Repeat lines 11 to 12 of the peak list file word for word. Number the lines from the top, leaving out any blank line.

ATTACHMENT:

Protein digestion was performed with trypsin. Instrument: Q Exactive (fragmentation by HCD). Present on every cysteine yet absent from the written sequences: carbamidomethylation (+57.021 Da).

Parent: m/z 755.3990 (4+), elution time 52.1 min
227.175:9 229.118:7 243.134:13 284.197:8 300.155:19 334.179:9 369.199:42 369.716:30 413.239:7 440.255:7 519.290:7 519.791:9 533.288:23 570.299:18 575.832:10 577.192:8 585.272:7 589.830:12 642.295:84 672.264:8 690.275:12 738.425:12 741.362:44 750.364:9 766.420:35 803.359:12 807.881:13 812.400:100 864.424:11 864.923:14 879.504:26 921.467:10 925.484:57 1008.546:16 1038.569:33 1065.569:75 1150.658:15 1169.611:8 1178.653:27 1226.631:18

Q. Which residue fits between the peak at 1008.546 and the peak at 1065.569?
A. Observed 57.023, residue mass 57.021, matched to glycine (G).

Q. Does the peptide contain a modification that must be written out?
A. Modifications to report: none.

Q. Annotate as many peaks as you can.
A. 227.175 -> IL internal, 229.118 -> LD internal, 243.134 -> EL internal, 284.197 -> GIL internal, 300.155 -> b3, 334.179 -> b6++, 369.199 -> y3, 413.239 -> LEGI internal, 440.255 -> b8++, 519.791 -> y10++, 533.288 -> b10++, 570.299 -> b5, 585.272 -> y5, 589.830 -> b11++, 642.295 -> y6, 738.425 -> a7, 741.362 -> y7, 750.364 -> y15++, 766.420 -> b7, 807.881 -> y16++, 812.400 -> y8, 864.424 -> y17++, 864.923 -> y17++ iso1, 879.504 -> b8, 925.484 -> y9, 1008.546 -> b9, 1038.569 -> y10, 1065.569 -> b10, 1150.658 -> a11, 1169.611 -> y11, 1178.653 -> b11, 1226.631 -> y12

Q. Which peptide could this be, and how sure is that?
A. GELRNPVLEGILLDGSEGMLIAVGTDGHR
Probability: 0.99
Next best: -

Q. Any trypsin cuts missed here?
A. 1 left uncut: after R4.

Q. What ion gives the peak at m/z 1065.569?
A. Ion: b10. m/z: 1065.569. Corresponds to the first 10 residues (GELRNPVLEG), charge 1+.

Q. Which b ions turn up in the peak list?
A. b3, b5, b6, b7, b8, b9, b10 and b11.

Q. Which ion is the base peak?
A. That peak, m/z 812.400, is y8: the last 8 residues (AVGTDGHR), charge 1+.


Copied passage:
A. GELRNPVLEGILLDGSEGMLIAVGTDGHR
Probability: 0.99